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PSYCHIATRY HELPS PATIENTS WITH GROUP THERAPY FOR SOCIAL PHOBIA

Chantal, a middle-aged Pretoria resident, spends a lot of time dreading interacting with anyone beyond her immediate family. When she is forced to interact with other people, she sometimes starts to blush or sweat and feels her heart racing and her limbs trembling. Often her thoughts race so quickly that they become jumbled and confused. She is convinced that she makes a fool of herself in social situations, and has started to avoid these kind of embarrassing scenes altogether.

Chantal suffers from a psychological disorder known as “social phobia”. Until recently, this disorder was thought to be a relatively rare occurrence. In accordance with the latest research, however, it is now believed to strike at least one person in ten at some time in their lives.

Social phobic sufferers have an intense fear of scrutiny by other people in social situations, as well as a marked and persistent fear of performance situations in which they may become embarrassed or humiliated. Often these fears lead to the avoidance of social situations.

Group therapy is the ideal situation for treating social phobics in a real life setting. Sufferes confront what they fear head on in a supportive atmosphere. Recent research carried out by Barlow at The Boston Anxiety Clinic in the United States has resulted in a comprehensive and effective programme for treating social phobics in a group setting.

Two prominent South African psychiatrists – Dr Anne-Marie Potgieter and Dr Franco Colin – who visited the Boston Clinic last year and were impressed with what they saw, decided to take the initiative and start their own support group for social phobics in the Pretoria region. In association with the National Depression and Anxiety Support group, they launched a group which has been running successfully for the past 6 months.

The group which currently has between 15 – 20 regular members, is based on a specific cognitive behavioural model aimed at exposing members to their dreaded social fears in a controlled, caring environment. At the beginning of each meeting the bigger group breaks up into smaller groups which are facilitated by Dr Potgieter and Dr Colin. In these smaller groups, the members prepare speeches. They then report back o the larger group and receive constructive feedback from their peers regarding their performance. Although the process can be nerve wracking at times, it reaps great benefits as the members learn to interact more confidently with others. Members are also often surprised when they discover that he honest feedback from their peers is usually far more positive than their own negative evaluations of themselves.

This kind of honest interaction in the group setting has resulted in a strong cohesiveness developing in the group. Members often phone each other up during the months to offer support and encouragement to each other. Furthermore, the group helps in destigmatising the disorder and normalising the fears and emotions that social phobics experience.

Social phobics can be fearful of a wide range of social situations or their fear can be limited to specific activities eg: public speaking. The most common feared events include being introduced to others, meeting people in authority, being watched doing something, writing in front of others, eating in front of others and speaking in public.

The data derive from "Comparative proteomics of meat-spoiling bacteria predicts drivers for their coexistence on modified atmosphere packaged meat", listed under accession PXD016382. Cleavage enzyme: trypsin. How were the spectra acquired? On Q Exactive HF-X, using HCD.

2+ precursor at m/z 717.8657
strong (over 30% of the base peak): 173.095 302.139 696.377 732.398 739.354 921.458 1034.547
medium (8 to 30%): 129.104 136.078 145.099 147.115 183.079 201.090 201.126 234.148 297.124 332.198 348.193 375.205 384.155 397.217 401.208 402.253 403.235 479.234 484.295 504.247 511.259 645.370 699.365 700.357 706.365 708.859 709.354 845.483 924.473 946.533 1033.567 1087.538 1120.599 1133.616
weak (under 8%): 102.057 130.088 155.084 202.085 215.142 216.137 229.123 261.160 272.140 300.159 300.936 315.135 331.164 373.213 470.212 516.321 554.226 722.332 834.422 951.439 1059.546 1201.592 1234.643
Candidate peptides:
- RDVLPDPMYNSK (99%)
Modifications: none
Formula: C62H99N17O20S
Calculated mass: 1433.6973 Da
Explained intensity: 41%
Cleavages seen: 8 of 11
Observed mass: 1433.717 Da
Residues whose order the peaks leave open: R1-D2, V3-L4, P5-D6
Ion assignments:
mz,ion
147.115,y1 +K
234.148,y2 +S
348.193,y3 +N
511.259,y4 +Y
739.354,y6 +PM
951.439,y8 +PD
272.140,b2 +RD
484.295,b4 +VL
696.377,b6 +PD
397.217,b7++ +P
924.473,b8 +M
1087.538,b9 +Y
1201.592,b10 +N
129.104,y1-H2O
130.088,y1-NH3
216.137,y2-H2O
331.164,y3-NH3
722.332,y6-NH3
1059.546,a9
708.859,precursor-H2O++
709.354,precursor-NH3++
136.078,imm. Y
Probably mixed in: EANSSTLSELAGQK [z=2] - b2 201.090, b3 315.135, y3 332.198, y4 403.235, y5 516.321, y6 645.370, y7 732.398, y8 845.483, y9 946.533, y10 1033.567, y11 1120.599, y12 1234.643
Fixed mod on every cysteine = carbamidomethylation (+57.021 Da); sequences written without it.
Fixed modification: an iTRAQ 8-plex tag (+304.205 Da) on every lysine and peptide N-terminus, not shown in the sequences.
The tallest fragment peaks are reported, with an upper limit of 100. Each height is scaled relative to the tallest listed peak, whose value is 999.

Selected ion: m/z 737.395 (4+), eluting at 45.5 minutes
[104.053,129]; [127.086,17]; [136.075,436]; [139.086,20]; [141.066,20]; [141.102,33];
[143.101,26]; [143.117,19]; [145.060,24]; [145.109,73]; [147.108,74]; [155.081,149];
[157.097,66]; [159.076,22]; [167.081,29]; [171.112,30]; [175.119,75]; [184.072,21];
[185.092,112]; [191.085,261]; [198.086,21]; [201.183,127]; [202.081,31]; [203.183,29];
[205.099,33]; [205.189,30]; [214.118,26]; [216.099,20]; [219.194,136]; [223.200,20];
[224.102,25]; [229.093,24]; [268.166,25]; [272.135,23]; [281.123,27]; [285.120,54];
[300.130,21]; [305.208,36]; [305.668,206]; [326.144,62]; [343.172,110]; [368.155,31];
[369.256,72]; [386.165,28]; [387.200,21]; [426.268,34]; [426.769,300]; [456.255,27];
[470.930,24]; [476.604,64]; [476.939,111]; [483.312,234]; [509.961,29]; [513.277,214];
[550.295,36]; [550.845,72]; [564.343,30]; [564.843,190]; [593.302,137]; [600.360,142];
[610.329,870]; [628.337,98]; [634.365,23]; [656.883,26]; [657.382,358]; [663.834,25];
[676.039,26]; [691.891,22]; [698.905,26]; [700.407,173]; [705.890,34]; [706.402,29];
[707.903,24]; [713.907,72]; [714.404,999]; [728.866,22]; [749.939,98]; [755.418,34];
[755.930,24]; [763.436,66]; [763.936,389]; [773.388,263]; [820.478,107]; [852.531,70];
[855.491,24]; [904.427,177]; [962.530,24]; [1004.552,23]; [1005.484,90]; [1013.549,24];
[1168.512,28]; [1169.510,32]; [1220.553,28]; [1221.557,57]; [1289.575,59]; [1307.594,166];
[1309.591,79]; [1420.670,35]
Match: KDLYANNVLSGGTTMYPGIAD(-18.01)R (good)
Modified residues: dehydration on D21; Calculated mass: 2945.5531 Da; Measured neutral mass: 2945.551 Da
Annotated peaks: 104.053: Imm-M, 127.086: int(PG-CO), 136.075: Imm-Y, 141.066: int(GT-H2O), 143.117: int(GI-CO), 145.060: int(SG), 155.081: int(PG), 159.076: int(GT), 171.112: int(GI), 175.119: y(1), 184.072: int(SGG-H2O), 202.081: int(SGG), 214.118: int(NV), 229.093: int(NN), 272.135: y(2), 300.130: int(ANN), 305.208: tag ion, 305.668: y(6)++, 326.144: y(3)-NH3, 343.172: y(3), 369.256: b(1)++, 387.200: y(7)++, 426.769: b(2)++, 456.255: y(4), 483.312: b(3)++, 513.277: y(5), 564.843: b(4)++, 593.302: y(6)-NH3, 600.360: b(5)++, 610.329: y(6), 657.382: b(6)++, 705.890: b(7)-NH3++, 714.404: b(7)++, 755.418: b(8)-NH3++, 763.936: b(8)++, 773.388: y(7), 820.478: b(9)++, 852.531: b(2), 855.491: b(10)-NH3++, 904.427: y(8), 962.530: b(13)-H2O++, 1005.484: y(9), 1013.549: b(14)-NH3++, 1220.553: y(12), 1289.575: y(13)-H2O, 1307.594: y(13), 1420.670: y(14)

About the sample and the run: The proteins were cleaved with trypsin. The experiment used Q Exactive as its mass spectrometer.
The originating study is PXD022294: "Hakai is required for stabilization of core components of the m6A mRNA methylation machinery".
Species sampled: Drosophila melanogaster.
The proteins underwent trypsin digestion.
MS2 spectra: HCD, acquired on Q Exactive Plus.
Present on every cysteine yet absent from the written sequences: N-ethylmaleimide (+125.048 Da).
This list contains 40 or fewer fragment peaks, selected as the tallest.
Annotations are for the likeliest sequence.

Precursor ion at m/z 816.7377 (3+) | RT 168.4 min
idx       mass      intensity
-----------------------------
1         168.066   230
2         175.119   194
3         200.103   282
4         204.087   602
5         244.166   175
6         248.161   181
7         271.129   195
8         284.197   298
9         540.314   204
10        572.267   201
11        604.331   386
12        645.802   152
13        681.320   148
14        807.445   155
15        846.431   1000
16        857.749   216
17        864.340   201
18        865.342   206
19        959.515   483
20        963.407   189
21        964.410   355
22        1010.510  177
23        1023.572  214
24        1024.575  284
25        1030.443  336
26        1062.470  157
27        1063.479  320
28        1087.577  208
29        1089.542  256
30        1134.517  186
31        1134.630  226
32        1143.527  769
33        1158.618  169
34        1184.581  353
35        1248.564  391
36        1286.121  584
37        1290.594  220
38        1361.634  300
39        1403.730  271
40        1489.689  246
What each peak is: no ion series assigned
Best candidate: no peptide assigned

A further complication is that a lot of social phobics develop dual disorders along with their social phobia. It is common for social phobics to also suffer from disorder such as simple phobias (eg: fears of heights or spiders), agoraphobia, alcohol abuse, major depression and drug abuse.

Although social phobics do respond well to the latest medication, such as RIMASs (Reversible Mono-Oxidase Inhibitors) and SSRIs (Selective Serotinin Re-uptake Inhibitors), there is also an important psychological component that needs to be dealt with for a comprehensive recovery to occur.

Most therapists aim to reduce social fears and improve social skills in their socially phobic clients. Cognitive interventions which challenge irrational thoughts and faulty assumptions, role playing with candid feedback and social skills training are all effective techniques that are used.

Dr Potgieter believes that it is important to keep the Pretoria group alive and dynamic. “People’s needs change all the time,” she maintains, “and we want to cater for these needs, as well as keeping the group interesting and interactive.” Part of this approach means supplying the members with a wide range of information regarding treatment and alternative approaches. There is also an occupational therapist who helps with the group and supplies the members with relaxation techniques.

Both Dr Potgieter and Dr Colin supply their services free of charge. In a country that has only 250 qualified psychiatrists to assist a growing population of over 42 million, this kind of voluntary work by mental health professionals in the community is invaluable. The Depression and Anxiety Support group, a non-profit privately funded support group with a membership of over 8000, works closely in conjunction with a number of health professionals and organisations, and it is this complementary blend between the two sectors that creates such a successful formula

Other South African Psychiatrists that have got involved at grass roots level include Dr Charl Els from Bloemfontein and Professor Mkhize from Transkei. Both professionals, with the backing of the Depression and Anxiety Support Group have launched successful support groups in their own areas.

In the meantime, Chantal has become an avid member of the Pretoria Support Group. “I won’t stop going there,” she says. ‘It really helps knowing that other people are also struggling with similar problems. Often I think back on the session we had and reflect on what I have learnt.”